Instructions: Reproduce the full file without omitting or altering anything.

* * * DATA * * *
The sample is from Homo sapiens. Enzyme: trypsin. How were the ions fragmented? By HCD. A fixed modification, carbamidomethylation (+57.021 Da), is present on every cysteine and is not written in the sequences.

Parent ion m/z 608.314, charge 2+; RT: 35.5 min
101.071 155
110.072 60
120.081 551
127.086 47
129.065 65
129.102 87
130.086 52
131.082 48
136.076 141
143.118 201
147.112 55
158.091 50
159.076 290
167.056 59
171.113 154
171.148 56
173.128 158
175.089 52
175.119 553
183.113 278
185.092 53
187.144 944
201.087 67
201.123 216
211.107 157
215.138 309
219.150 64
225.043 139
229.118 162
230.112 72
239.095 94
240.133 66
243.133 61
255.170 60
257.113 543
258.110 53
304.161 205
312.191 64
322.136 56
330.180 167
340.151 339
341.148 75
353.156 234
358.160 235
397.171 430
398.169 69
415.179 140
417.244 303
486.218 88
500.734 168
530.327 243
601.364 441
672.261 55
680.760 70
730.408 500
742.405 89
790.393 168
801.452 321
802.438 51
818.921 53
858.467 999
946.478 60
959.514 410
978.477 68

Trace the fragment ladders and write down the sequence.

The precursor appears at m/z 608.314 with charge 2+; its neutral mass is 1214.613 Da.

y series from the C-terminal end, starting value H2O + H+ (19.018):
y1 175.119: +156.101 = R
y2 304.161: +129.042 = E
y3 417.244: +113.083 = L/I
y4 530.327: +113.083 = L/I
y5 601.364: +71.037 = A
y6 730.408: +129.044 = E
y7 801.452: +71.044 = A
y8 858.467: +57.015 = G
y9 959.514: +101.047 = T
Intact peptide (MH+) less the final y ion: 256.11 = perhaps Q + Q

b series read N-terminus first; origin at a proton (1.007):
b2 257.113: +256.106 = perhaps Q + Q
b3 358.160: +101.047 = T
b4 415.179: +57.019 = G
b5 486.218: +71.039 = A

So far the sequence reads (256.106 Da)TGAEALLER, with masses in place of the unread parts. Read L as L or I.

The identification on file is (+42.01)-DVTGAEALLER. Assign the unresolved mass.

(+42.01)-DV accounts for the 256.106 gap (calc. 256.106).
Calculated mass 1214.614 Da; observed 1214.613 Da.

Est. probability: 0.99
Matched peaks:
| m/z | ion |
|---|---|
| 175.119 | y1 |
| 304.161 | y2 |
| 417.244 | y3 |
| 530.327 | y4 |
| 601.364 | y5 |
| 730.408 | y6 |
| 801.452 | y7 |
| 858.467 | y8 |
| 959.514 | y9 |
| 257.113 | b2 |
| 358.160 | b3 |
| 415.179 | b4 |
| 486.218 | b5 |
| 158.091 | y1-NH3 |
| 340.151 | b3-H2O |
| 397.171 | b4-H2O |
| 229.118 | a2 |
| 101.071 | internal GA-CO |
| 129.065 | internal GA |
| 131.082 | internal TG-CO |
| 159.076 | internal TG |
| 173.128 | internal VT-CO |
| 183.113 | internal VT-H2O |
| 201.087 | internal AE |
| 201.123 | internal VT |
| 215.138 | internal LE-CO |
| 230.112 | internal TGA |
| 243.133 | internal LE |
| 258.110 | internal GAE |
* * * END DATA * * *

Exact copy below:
The sample is from Homo sapiens. Enzyme: trypsin. How were the ions fragmented? By HCD. A fixed modification, carbamidomethylation (+57.021 Da), is present on every cysteine and is not written in the sequences.

Parent ion m/z 608.314, charge 2+; RT: 35.5 min
101.071 155
110.072 60
120.081 551
127.086 47
129.065 65
129.102 87
130.086 52
131.082 48
136.076 141
143.118 201
147.112 55
158.091 50
159.076 290
167.056 59
171.113 154
171.148 56
173.128 158
175.089 52
175.119 553
183.113 278
185.092 53
187.144 944
201.087 67
201.123 216
211.107 157
215.138 309
219.150 64
225.043 139
229.118 162
230.112 72
239.095 94
240.133 66
243.133 61
255.170 60
257.113 543
258.110 53
304.161 205
312.191 64
322.136 56
330.180 167
340.151 339
341.148 75
353.156 234
358.160 235
397.171 430
398.169 69
415.179 140
417.244 303
486.218 88
500.734 168
530.327 243
601.364 441
672.261 55
680.760 70
730.408 500
742.405 89
790.393 168
801.452 321
802.438 51
818.921 53
858.467 999
946.478 60
959.514 410
978.477 68

Trace the fragment ladders and write down the sequence.

The precursor appears at m/z 608.314 with charge 2+; its neutral mass is 1214.613 Da.

y series from the C-terminal end, starting value H2O + H+ (19.018):
y1 175.119: +156.101 = R
y2 304.161: +129.042 = E
y3 417.244: +113.083 = L/I
y4 530.327: +113.083 = L/I
y5 601.364: +71.037 = A
y6 730.408: +129.044 = E
y7 801.452: +71.044 = A
y8 858.467: +57.015 = G
y9 959.514: +101.047 = T
Intact peptide (MH+) less the final y ion: 256.11 = perhaps Q + Q

b series read N-terminus first; origin at a proton (1.007):
b2 257.113: +256.106 = perhaps Q + Q
b3 358.160: +101.047 = T
b4 415.179: +57.019 = G
b5 486.218: +71.039 = A

So far the sequence reads (256.106 Da)TGAEALLER, with masses in place of the unread parts. Read L as L or I.

The identification on file is (+42.01)-DVTGAEALLER. Assign the unresolved mass.

(+42.01)-DV accounts for the 256.106 gap (calc. 256.106).
Calculated mass 1214.614 Da; observed 1214.613 Da.

Est. probability: 0.99
Matched peaks:
| m/z | ion |
|---|---|
| 175.119 | y1 |
| 304.161 | y2 |
| 417.244 | y3 |
| 530.327 | y4 |
| 601.364 | y5 |
| 730.408 | y6 |
| 801.452 | y7 |
| 858.467 | y8 |
| 959.514 | y9 |
| 257.113 | b2 |
| 358.160 | b3 |
| 415.179 | b4 |
| 486.218 | b5 |
| 158.091 | y1-NH3 |
| 340.151 | b3-H2O |
| 397.171 | b4-H2O |
| 229.118 | a2 |
| 101.071 | internal GA-CO |
| 129.065 | internal GA |
| 131.082 | internal TG-CO |
| 159.076 | internal TG |
| 173.128 | internal VT-CO |
| 183.113 | internal VT-H2O |
| 201.087 | internal AE |
| 201.123 | internal VT |
| 215.138 | internal LE-CO |
| 230.112 | internal TGA |
| 243.133 | internal LE |
| 258.110 | internal GAE |